// Unexpected things will happen
// if the width or height are not powers of 2.
int x_mask = src_bmp->w - 1;
int y_mask = src_bmp->h - 1;

// calculate increments for the coordinates in the source bitmap
// for when we move right one pixel on the destination bitmap
dx = fmul (fcos (angle), scale);
dy = fmul (fsin (angle), scale);

for (dest_y = 0; dest_y < dest_bmp->h; dest_y++)
{
// set the position in the source bitmap to the
// beginning of this line
src_x = start_x;
src_y = start_y;

for (dest_x = 0; dest_x < dest_bmp->w; dest_x++)
{
// Copy a pixel.
// This can be optimized a lot by using
// direct bitmap access.
putpixel (dest_bmp, dest_x, dest_y,
getpixel (src_bmp,

// advance the position in the source bitmap
src_x += dx;
src_y += dy;
}

// for the next line we have a different starting position
start_x -= dy;
start_y += dx;
}
}
``````

Screenshot:

If you take a look at these lines:

```    dx = fmul (fcos (angle), scale);
dy = fmul (fsin (angle), scale);
```

Here we calculate the sin and cos of the angle. The 'd' in 'dx' and 'dy' stands for 'delta'. These represent the change in position in the sprite as we go to the next pixel on the screen. As you can see, a scale factor is introduced, so we can zoom in and out.

In the following lines:

```            putpixel (dest_bmp, dest_x, dest_y,
getpixel (src_bmp,
```

...the pixel is copied from the source bitmap (the sprite) to the target bitmap (often the screen). Of course, 'dest' stands for 'destination' and 'src' stands for 'source'. A mask is used to make sure the position in the source bitmap is valid, so we won't get a pixel that is outside the source bitmap. This method only works if the dimensions of the source bitmap are powers of 2. For example, bitmaps of 32x32 or 64x256 would work, but a bitmap of 100x100 wouldn't, because 100 is not a power of 2.

With the following lines, we move to the next position on the screen. dest_x is incremented in the for loop, and src_x and src_y are increased by the previously calculated dx and dy:

```            src_x += dx;
src_y += dy;
```

After the whole line is completed, the position on the source bitmap is reset to the start position stored in start_x and start_y. Of course, start_x and start_y have to be changed in order to go one line down. Because a position down one 'pixel' is perpendicular to a position one to the right, we use the same trick we used further up with the dot product method: we replace dx with -dy and dy with dx. So here is how the start position is changed:

```        start_x -= dy;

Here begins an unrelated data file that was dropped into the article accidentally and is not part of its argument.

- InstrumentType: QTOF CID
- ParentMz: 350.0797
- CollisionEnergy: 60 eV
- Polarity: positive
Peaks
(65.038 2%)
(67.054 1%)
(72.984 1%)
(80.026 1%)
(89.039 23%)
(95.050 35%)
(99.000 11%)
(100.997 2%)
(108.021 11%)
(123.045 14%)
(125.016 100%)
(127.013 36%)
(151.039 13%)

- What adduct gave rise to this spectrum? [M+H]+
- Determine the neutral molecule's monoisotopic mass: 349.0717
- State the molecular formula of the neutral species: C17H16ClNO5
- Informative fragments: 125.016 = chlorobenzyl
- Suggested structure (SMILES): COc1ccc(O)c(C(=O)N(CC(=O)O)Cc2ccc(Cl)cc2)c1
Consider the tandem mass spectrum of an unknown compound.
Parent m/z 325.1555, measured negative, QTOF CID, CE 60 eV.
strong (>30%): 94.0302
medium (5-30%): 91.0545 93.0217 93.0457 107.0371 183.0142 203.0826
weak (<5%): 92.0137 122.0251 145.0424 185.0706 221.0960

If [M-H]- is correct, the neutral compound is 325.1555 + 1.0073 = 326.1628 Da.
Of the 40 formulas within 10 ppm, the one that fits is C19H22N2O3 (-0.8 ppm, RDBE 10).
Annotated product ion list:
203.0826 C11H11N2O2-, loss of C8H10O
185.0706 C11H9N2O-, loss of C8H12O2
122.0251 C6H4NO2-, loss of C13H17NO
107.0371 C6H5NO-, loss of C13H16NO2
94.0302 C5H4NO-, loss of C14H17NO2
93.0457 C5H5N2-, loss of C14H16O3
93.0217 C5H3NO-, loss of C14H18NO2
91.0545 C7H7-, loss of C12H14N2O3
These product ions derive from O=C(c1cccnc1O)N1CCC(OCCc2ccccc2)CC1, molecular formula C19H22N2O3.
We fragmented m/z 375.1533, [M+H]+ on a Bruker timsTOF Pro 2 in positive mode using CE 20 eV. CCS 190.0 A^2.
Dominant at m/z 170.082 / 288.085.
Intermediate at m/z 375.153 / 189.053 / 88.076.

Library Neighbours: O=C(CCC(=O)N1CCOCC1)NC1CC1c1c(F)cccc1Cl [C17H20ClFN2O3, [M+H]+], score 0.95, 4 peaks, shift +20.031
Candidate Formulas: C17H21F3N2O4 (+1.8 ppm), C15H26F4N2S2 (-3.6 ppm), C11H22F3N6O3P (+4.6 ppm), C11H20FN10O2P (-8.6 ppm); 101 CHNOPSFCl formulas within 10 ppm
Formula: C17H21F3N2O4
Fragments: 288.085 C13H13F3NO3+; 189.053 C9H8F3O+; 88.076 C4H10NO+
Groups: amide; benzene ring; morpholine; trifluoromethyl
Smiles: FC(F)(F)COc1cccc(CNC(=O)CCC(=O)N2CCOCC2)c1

start_y += dx;
```

Rotation

Suppose in a certain game you want to rotate a point around another point. For example the player can jump on to a rope and swing from one platform to another. You can implement the swinging motion as a rotation of the player around the point where the rope is attached. In order to do this, you need to calculate the vector going from the player to the center of rotation (where the rope is attached), take the angle of this vector, increase it a bit, and recalculate the player's position.

This is not so practical in this case though, because you most likely store the player's position in Cartesian coordinates. You have to calculate the angle of the vector from the player to the center of rotation with atan2(). After you have increased the angle, you can calculate the new x- and y-coordinates with sin and cos. Here is an example:

```angle = atan2 (y, x);
length = sqrt (x * x + y * y);
angle += 1;
new_x = length * cos (angle);
new_y = length * sin (angle);
```

Because you convert from Cartesian coordinates to polar coordinates and then back again, you can lose precision. There is a better way: you can make use of a rotation matrix. Rotation matrices ('matrices' being the plural of 'matrix') are widely used in the 3D graphics world, but they can be used in 2D just as well. In short, they provide a way to rotate a vector without converting to polar coordinates. Here I present the equations:

```new_x = x * cos (angle) - y * sin (angle)
new_y = x * sin (angle) + y * cos (angle)
```

In this case, 'angle' is the angle by which you want to rotate the vector. 'x' and 'y' are the old Cartesian coordinates of the vector, and 'new_x' and 'new_y' are the new Cartesian coordinates of this vector. As I said before, some people find the atan2 function awkward and like to use it as little as possible. With this method, you can perform rotations without using atan2. It is sensible to precalculate cos (angle) and sin (angle), since you need each one twice.

Here is a complete example using this method (circ10.c). All it does is rotate four points around the center of the screen.

``````void projection_test()
{
// initialize the coordinates of four dots
fixed dot_x[4] = {itofix(-50), itofix(-50), itofix(50), itofix(50)};
fixed dot_y[4] = {itofix(-50), itofix(50), itofix(50), itofix(-50)};

fixed angle = 0;
fixed angle_stepsize = itofix (1);

// proj_x and proj_y will contain the projection of the dots
fixed proj_x[4];
fixed proj_y[4];

int i;

// repeat this loop until Esc is pressed
while (!key[KEY_ESC])
{
// project all the dots to their new positions after rotation
for (i = 0; i < 4; i++)
{
proj_x[i] = fmul (dot_x[i], fcos (angle)) -